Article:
The present study examined effects of the perception of a communicative context on the transmission of information. The study specifically tested whether a communicator could transmit information for a recipient depending on the perceived relevance between the message recipient and the target of the communication. Thirty-six participants were assigned the role of communicator, and they were all informed that the recipient was from the marketing department of "Company A". In the high relevance condition (i.e., own product condition), the target was a computer made by Company A. On the other hand, in the low relevance condition (i.e., other product condition), the target was a computer made by a rival Company B. Results showed that communicators reproduced and transmitted a greater amount of negative information than that of positive information in the high relevance condition. In the low relevance condition, communicators referred to both negative and positive information in almost equal amount. This is interpreted that communicators could transmit adequate information depending on the perception of the relevance between the recipient and the target. Furthermore, this study demonstrated that the effect of relevance between the recipient and the target on the memory was mediated by the contents of the message and evaluation. This shows that evaluation facilitated the communicators' memory about the target. Characteristics of social cognition in a communicative context are discussed.
We examined the influence of the present life style on suppression of unwanted memories and it's the strategies for 40s, 50s, 60s, 70s, and 80s elderly groups. They were asked to answer how cope it when remembering an unwanted memory and fill out the questionnaire of life style. The results showed that the participants in high life events, compared to that in low life events tried to suppress unwanted memories with effort and use thought substitution strategy in order not to remember them, regardless of aging. Moreover, 70s, 80s elderly female participants in low life events less tried to forget and used the thought substitution strategy than that in high life events, but not in middle age group. These results suggest that elderly groups who have a lot of life events can try to forget unwanted memories by using any strategies in order to avoid thinking of it, but not that those who have few life events. Elderly person in low life style may associate with the present negative activities and imagining negative future happenings.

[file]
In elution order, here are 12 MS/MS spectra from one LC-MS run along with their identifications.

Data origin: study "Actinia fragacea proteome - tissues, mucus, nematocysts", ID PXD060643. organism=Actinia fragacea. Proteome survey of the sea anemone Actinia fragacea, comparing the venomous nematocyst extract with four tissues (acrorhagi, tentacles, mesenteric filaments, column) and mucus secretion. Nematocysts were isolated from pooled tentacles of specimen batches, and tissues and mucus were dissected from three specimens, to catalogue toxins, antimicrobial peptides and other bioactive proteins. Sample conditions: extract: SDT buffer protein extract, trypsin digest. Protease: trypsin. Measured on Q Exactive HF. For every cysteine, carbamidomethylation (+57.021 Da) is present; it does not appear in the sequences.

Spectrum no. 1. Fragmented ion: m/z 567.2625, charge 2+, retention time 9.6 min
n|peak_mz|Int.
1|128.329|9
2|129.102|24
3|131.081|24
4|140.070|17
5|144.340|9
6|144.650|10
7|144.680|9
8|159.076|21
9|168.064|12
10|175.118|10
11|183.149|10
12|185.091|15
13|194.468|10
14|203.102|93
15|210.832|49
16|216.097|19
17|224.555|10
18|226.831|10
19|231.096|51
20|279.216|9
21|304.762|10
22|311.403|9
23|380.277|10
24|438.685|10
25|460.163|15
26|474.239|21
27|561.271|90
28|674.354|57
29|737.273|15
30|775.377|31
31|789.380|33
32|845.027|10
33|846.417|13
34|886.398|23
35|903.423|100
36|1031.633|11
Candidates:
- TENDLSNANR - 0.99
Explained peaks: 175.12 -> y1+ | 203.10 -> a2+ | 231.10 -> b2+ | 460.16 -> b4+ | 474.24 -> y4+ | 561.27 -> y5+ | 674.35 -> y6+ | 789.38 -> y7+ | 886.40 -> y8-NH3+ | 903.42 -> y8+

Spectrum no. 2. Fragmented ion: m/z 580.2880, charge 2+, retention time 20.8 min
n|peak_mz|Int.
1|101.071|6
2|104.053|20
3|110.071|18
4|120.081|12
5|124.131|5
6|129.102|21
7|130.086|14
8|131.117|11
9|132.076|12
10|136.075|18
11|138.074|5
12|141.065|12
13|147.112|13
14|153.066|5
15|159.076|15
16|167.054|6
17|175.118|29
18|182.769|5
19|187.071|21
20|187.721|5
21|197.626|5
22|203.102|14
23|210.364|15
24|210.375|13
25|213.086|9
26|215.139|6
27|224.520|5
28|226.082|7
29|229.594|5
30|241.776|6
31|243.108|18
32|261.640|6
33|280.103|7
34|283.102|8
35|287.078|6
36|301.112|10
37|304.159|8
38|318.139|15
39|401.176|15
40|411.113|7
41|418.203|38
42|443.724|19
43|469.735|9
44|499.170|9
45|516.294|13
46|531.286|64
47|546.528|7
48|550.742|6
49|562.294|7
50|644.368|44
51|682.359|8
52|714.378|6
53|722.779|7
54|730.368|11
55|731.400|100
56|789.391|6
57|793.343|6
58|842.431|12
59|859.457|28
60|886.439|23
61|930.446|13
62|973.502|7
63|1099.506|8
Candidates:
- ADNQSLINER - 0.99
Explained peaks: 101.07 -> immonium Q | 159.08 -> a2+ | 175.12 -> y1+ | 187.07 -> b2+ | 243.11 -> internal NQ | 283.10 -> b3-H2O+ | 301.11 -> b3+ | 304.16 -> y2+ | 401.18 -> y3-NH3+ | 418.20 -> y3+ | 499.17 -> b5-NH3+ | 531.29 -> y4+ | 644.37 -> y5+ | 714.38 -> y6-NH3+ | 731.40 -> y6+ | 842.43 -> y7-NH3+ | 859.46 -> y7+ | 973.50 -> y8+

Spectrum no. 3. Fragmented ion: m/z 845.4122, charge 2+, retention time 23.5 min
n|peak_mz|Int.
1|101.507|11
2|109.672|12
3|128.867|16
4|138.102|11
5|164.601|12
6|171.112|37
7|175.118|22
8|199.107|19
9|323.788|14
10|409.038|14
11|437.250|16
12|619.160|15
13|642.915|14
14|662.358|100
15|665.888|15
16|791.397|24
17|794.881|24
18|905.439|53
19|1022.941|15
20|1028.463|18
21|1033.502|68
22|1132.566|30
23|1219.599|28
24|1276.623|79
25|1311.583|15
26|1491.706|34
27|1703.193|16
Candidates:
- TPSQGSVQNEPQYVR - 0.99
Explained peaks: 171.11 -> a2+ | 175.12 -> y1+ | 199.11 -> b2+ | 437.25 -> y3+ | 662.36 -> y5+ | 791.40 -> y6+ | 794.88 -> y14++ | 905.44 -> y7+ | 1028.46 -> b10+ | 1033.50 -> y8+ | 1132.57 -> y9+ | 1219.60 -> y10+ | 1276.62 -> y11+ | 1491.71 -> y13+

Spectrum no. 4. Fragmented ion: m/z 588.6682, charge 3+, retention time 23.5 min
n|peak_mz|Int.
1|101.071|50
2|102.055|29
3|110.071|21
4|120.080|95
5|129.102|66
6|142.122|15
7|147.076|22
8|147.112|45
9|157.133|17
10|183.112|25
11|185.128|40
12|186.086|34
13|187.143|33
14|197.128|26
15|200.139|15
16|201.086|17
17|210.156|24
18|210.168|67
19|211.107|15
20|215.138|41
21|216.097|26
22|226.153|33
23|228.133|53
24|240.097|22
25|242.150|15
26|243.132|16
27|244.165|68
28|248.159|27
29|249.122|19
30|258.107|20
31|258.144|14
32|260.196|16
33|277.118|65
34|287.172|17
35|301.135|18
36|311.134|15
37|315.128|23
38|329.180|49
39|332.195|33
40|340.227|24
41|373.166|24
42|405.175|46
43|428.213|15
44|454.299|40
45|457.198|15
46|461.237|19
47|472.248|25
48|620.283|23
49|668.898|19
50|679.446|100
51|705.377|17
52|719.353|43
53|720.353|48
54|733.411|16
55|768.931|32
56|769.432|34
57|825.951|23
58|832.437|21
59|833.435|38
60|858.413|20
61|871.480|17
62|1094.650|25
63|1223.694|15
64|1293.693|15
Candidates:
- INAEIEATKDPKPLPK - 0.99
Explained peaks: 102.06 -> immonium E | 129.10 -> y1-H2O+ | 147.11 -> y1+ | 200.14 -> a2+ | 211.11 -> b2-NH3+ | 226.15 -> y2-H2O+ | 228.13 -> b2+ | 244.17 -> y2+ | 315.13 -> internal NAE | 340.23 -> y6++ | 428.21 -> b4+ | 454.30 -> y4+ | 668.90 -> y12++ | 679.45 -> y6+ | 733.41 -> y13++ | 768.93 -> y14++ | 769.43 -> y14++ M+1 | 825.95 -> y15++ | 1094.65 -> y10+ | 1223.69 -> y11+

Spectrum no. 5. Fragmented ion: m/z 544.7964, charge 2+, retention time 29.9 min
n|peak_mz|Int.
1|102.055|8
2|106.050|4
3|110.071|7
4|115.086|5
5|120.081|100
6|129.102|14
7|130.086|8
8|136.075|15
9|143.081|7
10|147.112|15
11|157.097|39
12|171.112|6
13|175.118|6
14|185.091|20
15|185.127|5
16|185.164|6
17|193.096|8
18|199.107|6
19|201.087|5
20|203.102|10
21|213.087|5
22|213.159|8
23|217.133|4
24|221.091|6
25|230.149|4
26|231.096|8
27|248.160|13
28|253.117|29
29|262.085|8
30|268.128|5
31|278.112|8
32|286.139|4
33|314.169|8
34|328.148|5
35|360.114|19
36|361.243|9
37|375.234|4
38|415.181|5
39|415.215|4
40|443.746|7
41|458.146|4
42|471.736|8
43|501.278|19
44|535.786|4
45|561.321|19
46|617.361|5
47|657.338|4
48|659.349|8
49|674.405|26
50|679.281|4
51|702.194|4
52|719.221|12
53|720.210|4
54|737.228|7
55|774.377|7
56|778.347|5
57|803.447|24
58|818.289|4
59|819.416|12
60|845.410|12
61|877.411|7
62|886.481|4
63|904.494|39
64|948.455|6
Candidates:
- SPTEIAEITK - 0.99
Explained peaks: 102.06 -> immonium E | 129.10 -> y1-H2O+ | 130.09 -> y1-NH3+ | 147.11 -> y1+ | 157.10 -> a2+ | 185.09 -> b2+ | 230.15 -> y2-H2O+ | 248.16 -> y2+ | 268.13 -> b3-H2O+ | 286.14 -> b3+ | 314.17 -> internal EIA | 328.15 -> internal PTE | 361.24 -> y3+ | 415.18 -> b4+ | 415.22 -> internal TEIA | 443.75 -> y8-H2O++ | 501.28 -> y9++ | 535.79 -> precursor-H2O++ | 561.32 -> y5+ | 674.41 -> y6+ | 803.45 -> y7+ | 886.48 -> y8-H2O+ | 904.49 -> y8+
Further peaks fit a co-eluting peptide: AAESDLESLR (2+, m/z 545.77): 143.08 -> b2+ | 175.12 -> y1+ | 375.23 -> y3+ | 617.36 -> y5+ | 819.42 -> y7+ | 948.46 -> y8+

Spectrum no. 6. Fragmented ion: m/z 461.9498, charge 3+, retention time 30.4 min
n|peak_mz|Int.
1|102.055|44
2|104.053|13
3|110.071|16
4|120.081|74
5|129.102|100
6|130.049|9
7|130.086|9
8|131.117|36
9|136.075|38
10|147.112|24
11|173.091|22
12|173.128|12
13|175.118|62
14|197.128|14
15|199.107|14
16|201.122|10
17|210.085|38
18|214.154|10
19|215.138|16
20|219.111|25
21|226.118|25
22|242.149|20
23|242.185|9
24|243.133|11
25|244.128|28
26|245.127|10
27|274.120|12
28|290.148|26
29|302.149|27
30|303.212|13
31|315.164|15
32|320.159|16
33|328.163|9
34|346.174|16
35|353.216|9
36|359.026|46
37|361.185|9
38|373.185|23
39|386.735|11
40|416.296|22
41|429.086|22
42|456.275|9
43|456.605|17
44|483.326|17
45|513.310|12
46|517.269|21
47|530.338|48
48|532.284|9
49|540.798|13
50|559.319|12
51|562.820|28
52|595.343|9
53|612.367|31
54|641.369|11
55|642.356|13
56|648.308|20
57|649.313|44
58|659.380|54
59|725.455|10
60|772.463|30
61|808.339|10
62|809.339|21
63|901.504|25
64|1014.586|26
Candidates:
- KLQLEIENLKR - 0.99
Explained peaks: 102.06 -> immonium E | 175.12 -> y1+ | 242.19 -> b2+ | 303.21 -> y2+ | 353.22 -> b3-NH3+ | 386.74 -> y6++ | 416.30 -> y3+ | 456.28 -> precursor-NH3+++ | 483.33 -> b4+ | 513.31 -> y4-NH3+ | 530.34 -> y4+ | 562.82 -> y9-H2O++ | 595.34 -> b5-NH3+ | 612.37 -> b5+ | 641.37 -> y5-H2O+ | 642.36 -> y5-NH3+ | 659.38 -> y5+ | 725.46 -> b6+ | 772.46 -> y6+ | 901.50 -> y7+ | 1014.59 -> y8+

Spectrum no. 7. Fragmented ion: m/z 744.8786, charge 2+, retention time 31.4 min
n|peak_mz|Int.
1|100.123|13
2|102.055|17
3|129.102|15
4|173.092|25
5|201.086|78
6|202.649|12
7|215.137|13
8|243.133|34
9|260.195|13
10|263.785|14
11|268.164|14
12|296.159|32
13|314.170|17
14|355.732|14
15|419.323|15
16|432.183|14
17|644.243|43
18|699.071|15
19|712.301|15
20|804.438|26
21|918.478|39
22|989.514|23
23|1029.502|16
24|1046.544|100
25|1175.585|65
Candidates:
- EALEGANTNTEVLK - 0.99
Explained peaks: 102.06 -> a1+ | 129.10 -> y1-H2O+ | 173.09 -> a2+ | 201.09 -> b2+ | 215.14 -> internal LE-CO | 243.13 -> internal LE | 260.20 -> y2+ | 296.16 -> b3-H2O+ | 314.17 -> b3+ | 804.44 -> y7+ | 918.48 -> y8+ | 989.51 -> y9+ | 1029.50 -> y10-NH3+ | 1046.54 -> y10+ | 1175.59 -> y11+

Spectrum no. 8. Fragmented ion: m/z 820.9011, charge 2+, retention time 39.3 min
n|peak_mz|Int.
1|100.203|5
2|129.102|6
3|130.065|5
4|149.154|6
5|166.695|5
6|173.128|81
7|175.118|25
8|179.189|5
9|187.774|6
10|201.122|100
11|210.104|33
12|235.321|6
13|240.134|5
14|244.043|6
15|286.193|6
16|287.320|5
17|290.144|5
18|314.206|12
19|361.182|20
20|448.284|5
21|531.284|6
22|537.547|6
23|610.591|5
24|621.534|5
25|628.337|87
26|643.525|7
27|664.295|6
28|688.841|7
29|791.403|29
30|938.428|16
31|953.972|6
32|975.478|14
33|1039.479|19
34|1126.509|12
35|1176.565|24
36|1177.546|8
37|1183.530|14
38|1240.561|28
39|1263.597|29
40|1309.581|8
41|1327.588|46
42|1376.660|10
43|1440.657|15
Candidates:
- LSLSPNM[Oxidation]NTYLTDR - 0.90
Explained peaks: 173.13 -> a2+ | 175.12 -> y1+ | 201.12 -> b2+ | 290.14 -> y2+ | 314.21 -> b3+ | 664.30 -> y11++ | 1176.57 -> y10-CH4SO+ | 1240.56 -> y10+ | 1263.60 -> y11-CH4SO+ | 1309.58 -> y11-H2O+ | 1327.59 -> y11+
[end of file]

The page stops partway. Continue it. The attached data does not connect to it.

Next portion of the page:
The current report examined the relationship between implicit self-evaluation and ingroup evaluation. Although previous research has indicated that explicit self-evaluation predicts ingroup evaluation on each trait dimension, there has been much less emphasis on how implicit self-evaluation and ingroup evaluation are mutually interrelated. On the basis of the theories which emphasize the role of the individual self in ingroup evaluation (e.g., Cadinu & Rothbart, 1996), we predicted that implicit evaluation of the self would become a better predictor for implicit ingroup evaluation. Forty undergraduates participated in the study. We used the typical minimal group procedure (Tajfel et al., 1971), and all participants were randomly assigned to artificial laboratory groups. Implicit self-evaluation and ingroup evaluation were measured with Implicit Association Test (IAT; Greenwald et al., 1998). The analyses revealed that the self and ingroup were more associated with positive traits than negative traits, indicating that the self and ingroup were both positively biased. These results are in line with the findings of previous literature, but there was no significant correlation between overall implicit self-evaluation and ingroup evaluation. Thus, the overall pattern of results in the present study was inconsistent with our prediction, but, nonetheless, implicit self-evaluation significantly predicted implicit ingroup evaluation on some Big Five trait dimensions. Namely, implicit self-evaluation was positively correlated with implicit ingroup evaluation on extroversion and openness dimensions. In contrast, they were not significantly correlated with each other on neuroticism, conscientiousness, and agreeableness dimensions. The discussion argued that these differences may be partly due to the significance of participant's evaluation of each trait dimension.